"This is Pulp Fiction meets Buffy the Vampire Slayer. On a daily basis the average person can run afoul of angels, leprechauns, elementals, the avatars of gods, demons, vampires, and the rest of the lot. Smiley and Grim get paid absurd amounts of money to deal with these and everything in between. They live and work by a code - a strange, mysterious code - which serves to make them the best there is in a world where good is relative to everything. 

Smiley and Grim may very well be the linchpin holding together a world where the gods live in luxury penthouses and floating mansions, serving as the storm that sweeps down whenever the atmosphere between godly factions become strained or deific pressures get out of hand. As respected as they are feared, they tread lines of reality even the greatest powers cannot always see clearly."

Now for page 1:
 Script for Page 1:

Page 1 – Two demons arrive at the Arena to meet a friend, who is not so pleased to see one of them.

Panel 1- Exterior -A Warehouse District. We are on the roof of a building. Across the street is a pair of limos parked on the street on either side of the entrance to an alleyway. The alleyway divides a factory on the left from a warehouse on the right. in the distance we see the towers of a city. The alleyway itself is full of limos and cars. There are two men walking up the alleyway wearing suits.

2- Inside the alleyway, the two men are approaching the entrance to one of the warehouses. Another man, smaller, stands beside the guard at the entrance. The guard wears black pants and a black tank top, he is covered in tattoos, thick black mutton-chop sideburns and some wild black hair.

3-The two men have reached the entrance, the smaller man is there to greet them. The two men are demons, Tergemot (a lizard demon, mostly human features with scale patterns around his eyes) and Linus (a pain demon). The smaller man is Esaia an efreet, a fire spirit, and the guard is a Maori-warrior spirit. Linus is really coked up, and should be looking haggard. This is the person Smiley and Grim are looking for.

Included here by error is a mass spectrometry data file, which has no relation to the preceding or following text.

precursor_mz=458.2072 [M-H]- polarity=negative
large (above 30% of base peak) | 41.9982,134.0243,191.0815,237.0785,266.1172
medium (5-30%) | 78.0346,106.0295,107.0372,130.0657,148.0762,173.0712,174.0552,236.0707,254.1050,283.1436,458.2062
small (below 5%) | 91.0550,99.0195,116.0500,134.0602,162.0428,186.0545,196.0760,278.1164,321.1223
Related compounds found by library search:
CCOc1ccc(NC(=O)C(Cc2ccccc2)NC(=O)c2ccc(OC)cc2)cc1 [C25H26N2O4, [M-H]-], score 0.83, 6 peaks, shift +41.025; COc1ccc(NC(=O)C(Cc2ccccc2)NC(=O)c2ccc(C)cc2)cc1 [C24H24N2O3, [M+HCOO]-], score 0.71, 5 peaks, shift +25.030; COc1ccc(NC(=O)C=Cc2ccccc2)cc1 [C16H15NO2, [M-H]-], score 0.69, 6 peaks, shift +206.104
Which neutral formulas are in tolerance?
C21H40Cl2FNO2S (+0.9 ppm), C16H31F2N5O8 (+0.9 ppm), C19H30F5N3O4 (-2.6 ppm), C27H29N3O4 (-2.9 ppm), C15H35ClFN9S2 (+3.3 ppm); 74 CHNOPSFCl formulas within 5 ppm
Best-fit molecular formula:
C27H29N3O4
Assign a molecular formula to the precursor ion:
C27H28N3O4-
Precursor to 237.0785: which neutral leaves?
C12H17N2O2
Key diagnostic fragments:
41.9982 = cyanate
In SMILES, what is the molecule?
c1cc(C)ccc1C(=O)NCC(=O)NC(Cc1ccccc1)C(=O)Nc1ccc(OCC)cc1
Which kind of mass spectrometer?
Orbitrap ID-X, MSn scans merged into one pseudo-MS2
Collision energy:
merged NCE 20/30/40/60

ESAIA- Tergemot, NICE to see you. Linus, I’d ask you how you are doing but I doubt I have the TIME. 

4- The guard pulls open the large, thick, graffiti-ed  door to allow them in.

ESAIA - Why don’t you come inside and buy us a drink.

5-The three men step through a curtain into a lounge. This is the anterior space to a large arena. The place is filled with all kinds of people and beings: fish-people, a pair of devi (Hindu goddesses), some insect-spirit guys from South America with dragon-fly wings, etc. They are all very well-to-do, the cream of nouveau riche society as it were.

ESAIA- So you being here means something, yes? Besides just absolute fucking stupidity?

LINUS- My being here is hopefully to forget why you think I shouldn’t.

Part of my self education these last 4 months has been learning how to draw digitally on a Wacom board using Manga Studio EX4 (amazing program BTW). The only time I use paper is when I'm doing brainstorming work for page layouts and character concepts. Anyway, creating this page was a ton of fun...hard work but a ton of fun. 

HARDEST PART: The hardest panel to draw was the first one. I absolutely abhor doing landscape art...more specifically, urban landscapes! It's a necessary evil that every comic artist must become proficient at doing. IT'S SO TEDIOUS!!!